Hmm - the President's deficit commission recommended a deficit reduction plan in conjunction with raising the debt ceiling. You know... that commission nobody wanted to listen to because they called for tax hikes along with entitlement cuts. And nobody still wants to embrace their findings. So, I agree with matt - it's another kicking of the can.
Also, I'd have bet on recession regardless of this deal. Just sayin'.
It appears you either remember your history incorrectly or at least didn't question it when it came to Hoover
Quoting the vos Mises Institute to refute claims about the Great Depression is about as intellectually honest as quoting J.M. Keynes directly.
It is not an unbiased opinion. It comes from an organization with a strong axe to grind against government intervention.
If you might consider other sources as well. Ben Bernanke is widely considered an expert on the Great Depression, and is not what anyone would call an obvious Keynesian liberal.
His take on the depression also mentions the 1937 reduction of Federal spending as a major contributor to the 2nd dip from 1937 to 1942.
We're not in exactly the same situation -- for one, we're already off the gold standard. We also haven't really addressed the banking regulations like was accomplished early in the recovery period of 1933-1934.
But we'll all be better off if we can visit the literature of all sides in the battle, not just the firebomb throwing reactionaries.
Why doesn't Fed target inflation to go up to 3 or 4% for a while?
Paul Krugman (gee, didn't he win a Nobel Prize?) and other highly respected economists have been trying for many months to get people to remember this (about how "austerity" extended the Great Depression). Even without that history lesson, we should know that fiscal contraction and tens of thousands of additional lost jobs will just make this recession worse.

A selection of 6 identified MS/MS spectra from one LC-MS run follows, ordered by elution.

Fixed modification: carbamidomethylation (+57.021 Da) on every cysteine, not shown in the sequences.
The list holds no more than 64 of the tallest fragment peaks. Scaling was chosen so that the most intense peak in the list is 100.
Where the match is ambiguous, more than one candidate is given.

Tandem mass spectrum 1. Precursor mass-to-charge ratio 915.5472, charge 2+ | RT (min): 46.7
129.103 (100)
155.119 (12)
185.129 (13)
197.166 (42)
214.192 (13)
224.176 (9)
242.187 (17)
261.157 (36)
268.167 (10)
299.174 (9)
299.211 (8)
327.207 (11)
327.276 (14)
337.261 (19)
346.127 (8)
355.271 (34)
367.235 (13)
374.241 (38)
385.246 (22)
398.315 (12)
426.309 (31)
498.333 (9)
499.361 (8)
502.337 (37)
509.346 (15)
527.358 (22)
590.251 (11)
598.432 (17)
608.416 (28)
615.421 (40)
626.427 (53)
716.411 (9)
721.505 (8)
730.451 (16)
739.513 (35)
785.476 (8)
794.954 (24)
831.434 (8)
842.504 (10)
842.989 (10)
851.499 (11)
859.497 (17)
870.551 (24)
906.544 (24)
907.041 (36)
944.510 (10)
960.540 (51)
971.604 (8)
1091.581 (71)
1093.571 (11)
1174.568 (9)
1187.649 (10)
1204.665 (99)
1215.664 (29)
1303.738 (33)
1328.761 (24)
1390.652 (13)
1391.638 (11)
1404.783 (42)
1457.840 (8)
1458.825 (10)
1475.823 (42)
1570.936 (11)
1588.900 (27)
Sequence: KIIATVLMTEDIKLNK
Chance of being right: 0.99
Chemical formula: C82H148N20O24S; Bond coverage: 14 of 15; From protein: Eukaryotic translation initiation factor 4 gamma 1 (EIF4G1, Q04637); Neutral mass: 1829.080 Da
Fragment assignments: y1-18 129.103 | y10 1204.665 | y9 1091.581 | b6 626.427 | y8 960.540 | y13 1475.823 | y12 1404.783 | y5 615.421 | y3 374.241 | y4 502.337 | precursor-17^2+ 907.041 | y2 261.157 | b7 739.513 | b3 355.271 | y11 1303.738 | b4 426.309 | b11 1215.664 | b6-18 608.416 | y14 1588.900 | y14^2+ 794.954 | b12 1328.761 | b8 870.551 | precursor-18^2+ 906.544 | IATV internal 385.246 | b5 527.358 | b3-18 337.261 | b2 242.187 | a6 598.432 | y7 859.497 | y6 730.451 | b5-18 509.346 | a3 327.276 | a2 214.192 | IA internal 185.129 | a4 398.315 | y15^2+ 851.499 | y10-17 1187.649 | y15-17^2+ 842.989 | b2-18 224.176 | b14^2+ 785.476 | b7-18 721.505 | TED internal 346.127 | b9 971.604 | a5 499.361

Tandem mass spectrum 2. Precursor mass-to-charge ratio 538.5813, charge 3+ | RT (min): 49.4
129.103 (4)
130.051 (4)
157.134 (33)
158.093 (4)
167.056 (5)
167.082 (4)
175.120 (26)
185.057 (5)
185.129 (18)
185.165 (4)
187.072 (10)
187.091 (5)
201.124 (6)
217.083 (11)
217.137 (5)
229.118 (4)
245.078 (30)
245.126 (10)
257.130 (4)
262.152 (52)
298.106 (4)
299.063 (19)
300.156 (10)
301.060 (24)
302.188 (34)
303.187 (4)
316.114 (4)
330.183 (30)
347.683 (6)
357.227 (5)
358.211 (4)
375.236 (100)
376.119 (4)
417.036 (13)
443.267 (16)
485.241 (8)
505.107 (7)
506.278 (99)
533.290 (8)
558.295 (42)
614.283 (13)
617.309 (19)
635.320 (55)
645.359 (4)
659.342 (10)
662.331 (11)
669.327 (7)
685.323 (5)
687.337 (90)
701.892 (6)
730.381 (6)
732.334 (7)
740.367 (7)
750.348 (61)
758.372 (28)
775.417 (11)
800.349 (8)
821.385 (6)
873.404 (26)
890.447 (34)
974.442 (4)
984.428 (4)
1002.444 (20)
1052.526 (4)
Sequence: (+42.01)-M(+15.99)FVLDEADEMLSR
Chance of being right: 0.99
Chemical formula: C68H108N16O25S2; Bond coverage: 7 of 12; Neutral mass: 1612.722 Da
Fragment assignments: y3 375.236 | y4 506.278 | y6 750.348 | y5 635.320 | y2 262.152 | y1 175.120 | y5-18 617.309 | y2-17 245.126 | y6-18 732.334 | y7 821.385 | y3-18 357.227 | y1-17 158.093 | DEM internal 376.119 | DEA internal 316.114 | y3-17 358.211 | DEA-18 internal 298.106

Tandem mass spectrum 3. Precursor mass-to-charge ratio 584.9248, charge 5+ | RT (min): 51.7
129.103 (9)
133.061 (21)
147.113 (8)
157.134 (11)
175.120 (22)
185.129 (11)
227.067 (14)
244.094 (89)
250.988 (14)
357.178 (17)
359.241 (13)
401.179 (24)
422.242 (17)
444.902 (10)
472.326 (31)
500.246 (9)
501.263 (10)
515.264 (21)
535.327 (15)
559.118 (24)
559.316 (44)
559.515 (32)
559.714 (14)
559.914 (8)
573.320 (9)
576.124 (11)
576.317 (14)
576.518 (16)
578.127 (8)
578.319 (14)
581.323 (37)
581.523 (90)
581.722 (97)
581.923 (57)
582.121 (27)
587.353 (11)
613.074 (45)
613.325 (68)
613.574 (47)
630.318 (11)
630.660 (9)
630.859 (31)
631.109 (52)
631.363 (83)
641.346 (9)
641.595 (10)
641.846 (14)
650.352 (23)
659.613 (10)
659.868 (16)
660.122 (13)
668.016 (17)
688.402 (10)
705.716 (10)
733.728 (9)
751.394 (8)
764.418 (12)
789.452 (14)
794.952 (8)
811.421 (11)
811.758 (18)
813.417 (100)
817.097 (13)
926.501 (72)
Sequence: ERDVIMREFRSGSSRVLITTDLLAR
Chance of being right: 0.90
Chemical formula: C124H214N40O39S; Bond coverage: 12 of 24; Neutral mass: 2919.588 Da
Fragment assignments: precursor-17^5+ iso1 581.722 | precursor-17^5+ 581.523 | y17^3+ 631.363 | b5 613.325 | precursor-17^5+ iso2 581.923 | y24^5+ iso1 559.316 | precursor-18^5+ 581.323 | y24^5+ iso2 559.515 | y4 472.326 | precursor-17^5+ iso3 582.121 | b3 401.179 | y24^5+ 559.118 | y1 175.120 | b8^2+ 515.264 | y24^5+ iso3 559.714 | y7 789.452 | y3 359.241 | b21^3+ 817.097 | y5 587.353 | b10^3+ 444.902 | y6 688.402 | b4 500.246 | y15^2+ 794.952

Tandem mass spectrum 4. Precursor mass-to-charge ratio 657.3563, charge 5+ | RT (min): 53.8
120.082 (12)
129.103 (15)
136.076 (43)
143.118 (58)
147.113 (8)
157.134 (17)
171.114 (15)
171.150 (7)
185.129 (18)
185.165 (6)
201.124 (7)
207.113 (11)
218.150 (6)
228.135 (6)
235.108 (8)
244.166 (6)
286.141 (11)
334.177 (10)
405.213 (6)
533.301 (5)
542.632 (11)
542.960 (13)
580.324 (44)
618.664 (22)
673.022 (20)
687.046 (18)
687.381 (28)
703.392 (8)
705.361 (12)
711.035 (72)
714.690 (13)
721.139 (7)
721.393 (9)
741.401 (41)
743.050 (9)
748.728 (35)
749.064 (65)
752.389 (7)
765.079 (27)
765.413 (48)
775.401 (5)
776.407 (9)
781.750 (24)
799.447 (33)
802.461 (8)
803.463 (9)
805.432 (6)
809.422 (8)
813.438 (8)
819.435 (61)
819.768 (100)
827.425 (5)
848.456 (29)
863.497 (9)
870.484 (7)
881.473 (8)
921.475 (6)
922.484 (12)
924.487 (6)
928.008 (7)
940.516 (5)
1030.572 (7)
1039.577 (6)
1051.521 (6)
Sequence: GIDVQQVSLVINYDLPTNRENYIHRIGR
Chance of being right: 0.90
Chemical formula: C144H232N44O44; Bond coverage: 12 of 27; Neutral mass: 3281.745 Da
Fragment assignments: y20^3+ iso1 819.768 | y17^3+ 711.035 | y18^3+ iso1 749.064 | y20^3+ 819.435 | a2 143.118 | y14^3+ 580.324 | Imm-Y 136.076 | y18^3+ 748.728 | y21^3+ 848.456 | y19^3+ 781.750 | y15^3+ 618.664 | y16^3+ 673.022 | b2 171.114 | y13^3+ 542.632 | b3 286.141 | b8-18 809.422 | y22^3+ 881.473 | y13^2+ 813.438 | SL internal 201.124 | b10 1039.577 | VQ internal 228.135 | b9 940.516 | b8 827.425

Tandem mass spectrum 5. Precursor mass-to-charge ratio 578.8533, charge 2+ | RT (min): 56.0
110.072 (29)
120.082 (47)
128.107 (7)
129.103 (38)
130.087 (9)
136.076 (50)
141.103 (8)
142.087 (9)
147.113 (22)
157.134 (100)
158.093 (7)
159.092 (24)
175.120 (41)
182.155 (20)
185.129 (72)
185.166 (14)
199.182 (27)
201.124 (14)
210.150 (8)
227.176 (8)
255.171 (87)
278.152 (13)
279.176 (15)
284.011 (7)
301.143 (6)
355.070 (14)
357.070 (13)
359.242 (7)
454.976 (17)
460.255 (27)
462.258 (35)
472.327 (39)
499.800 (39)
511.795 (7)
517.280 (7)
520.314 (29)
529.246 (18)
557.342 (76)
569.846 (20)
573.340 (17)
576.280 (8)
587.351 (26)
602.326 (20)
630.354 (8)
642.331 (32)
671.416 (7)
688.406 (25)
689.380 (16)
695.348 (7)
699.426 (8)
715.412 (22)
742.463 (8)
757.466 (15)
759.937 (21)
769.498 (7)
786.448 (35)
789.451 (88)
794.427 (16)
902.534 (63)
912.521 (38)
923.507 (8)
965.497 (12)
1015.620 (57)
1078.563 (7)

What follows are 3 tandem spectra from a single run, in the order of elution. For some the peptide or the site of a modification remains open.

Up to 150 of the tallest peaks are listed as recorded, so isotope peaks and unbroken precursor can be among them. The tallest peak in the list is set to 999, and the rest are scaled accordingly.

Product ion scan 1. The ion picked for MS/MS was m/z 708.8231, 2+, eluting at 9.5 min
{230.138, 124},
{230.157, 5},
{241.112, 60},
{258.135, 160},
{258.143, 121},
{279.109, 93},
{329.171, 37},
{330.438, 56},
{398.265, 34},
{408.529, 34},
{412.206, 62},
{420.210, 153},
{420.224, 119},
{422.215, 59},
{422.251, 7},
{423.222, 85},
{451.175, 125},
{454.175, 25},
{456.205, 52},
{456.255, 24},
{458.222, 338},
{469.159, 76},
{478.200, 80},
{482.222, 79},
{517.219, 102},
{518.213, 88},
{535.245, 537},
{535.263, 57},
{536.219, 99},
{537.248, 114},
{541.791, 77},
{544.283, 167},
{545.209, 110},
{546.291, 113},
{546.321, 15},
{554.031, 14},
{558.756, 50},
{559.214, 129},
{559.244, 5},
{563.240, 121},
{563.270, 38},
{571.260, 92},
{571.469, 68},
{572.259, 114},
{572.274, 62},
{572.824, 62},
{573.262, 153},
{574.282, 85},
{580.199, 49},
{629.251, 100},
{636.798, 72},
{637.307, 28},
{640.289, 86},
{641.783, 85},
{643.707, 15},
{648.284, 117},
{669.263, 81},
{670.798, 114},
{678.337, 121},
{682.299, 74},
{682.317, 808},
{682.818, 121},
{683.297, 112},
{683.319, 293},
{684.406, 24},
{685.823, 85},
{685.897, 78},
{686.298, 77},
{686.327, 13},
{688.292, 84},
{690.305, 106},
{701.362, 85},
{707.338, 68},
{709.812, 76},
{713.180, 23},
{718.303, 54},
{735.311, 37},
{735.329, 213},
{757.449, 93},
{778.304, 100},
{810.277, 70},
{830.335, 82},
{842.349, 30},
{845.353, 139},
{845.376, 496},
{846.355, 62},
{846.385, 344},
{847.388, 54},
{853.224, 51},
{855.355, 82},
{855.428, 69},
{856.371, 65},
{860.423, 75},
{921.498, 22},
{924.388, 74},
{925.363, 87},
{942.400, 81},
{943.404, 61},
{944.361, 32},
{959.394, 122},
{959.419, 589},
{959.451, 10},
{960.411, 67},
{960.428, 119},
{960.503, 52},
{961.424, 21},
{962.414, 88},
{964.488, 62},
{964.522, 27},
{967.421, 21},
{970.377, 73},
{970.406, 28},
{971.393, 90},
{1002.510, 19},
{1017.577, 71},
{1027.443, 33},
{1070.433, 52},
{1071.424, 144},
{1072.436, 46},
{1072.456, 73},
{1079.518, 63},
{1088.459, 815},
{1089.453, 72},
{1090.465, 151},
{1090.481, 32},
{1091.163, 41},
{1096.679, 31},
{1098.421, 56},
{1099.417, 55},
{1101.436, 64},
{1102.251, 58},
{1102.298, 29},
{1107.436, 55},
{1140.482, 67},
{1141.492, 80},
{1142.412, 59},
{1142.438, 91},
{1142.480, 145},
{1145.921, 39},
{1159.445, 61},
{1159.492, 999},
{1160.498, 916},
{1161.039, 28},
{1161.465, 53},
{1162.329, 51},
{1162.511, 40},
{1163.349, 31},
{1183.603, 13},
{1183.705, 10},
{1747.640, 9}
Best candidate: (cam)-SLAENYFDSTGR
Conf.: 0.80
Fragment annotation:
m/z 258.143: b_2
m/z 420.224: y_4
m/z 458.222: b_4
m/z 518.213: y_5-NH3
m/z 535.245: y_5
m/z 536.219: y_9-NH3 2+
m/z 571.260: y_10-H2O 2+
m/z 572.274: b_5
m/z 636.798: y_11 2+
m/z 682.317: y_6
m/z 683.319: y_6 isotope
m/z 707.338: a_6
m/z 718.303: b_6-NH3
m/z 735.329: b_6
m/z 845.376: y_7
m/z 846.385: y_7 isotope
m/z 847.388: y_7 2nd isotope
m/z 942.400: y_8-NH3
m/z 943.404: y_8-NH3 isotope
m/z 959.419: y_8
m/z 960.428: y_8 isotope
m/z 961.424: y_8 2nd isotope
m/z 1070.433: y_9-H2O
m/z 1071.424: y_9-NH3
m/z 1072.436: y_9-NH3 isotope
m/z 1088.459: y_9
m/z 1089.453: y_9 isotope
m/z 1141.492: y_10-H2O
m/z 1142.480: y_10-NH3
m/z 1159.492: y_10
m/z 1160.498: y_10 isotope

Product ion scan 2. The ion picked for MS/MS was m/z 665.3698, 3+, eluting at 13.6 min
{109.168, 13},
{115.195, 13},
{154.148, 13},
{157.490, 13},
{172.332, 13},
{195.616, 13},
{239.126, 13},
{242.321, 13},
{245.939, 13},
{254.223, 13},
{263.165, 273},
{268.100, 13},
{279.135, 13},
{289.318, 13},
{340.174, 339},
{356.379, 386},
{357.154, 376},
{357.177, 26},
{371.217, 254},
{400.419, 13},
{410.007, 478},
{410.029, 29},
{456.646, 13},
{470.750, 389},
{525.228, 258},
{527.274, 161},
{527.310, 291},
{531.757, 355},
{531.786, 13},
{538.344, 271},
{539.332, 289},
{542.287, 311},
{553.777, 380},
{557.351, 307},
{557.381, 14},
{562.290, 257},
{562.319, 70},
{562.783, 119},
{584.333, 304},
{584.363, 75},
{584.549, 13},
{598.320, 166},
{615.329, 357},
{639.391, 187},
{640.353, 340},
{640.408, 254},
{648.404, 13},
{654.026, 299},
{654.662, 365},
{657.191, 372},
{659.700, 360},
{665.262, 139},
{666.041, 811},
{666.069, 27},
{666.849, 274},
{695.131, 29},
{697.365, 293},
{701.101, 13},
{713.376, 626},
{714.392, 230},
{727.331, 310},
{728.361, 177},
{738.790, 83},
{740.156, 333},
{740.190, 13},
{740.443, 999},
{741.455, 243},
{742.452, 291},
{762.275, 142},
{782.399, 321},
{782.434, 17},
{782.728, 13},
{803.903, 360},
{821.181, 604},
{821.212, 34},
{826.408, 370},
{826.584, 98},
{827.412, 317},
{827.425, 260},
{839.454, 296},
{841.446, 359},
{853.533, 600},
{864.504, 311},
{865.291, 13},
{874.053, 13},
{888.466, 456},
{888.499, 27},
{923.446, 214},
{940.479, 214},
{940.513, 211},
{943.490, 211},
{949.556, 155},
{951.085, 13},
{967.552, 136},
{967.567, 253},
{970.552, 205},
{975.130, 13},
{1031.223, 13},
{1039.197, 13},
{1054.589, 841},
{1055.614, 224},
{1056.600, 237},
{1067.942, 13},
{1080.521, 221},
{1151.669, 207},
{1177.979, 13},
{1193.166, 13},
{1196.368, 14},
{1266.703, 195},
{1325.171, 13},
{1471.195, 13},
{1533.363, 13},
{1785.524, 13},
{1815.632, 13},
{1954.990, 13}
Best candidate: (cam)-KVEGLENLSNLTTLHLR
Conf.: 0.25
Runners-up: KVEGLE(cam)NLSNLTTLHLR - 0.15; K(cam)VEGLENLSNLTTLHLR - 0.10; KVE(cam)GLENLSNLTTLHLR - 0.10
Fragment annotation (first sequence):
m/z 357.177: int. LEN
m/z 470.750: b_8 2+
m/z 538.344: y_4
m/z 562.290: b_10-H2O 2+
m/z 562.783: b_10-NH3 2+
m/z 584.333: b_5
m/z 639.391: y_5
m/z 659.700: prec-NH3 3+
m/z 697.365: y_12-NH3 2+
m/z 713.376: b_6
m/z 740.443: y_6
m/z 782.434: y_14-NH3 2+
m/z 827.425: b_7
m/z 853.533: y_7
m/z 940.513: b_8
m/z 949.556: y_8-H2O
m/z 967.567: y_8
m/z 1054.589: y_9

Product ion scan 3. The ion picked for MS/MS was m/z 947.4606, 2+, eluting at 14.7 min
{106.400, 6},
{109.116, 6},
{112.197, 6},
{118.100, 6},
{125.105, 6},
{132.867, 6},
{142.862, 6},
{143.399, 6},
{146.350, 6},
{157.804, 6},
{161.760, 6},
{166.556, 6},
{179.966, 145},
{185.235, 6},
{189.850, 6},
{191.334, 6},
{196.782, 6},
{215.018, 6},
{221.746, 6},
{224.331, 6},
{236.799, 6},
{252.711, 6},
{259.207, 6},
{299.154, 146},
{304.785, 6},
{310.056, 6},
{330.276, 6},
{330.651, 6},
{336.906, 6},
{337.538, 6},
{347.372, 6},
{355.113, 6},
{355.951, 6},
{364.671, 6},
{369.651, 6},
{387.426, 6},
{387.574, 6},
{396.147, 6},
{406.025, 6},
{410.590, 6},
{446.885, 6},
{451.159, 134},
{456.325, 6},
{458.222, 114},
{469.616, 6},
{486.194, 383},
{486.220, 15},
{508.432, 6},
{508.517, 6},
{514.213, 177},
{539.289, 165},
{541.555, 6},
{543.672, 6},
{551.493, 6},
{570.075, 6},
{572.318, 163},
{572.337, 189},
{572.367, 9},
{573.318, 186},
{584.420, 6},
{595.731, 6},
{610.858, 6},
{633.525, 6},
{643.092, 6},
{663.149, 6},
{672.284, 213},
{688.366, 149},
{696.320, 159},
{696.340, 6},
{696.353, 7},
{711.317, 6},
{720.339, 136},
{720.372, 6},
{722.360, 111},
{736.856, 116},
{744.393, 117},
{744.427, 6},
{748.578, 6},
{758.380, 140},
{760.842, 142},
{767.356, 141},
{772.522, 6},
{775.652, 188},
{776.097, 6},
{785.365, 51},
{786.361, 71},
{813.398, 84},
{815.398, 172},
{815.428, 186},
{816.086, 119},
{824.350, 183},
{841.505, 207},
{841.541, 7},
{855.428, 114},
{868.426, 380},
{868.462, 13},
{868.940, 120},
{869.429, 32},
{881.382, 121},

And did they write into the debt-ceiling deal that there would be no unemployment extensions when the current one runs out (just in time for all the new layoffs)? I've heard that a couple times today, but I haven't been able to find any details.
Krugman?! Talk about "firebomb throwing reactionaries."
I was simply offering that as a concise rebuttal of the Hoover legacy. Yes, Mises.org has a viewpoint as does justabouteveryone.org
I can link to Delong who I think we can agree sides much more with Keynes than he does the Austrian school and he admits that Hoover raised spending but tries to wash it away by saying he wanted to cut spending
In the end we have seen Keynsian economics destroyed in this recession. The govt pumps have runneth over at levels that would put FDR to shame for the last 10 years as we feed wars, cut taxes, helicopter drop money, triple the money supply and we still have the weakest economy in two generations (the extent of the weakness has not been fully realized IMO).
To borrow from Cowen "The Great Stagnation" is upon us, we cannot spend out of it. This is not cyclical it is the new normal. Balancing the budget at the new normal is the only choice until a new economic shift comes upon us.
Regarding Krugman he has a tough time coming to grips with the fact that Keynsian pump priming is in full effect because it is not going to his preferred recipients. Keynsian economics is not always progressive and he has yet to square that (Nobel prize or no...and we can still continue to debate the value of that prize as our peace prize winner has entered 3 shadow wars since taking office).
There is no austerity, no sobriety, no economic logic in use in Washington...the lunatics (read politicians) are running the asylum.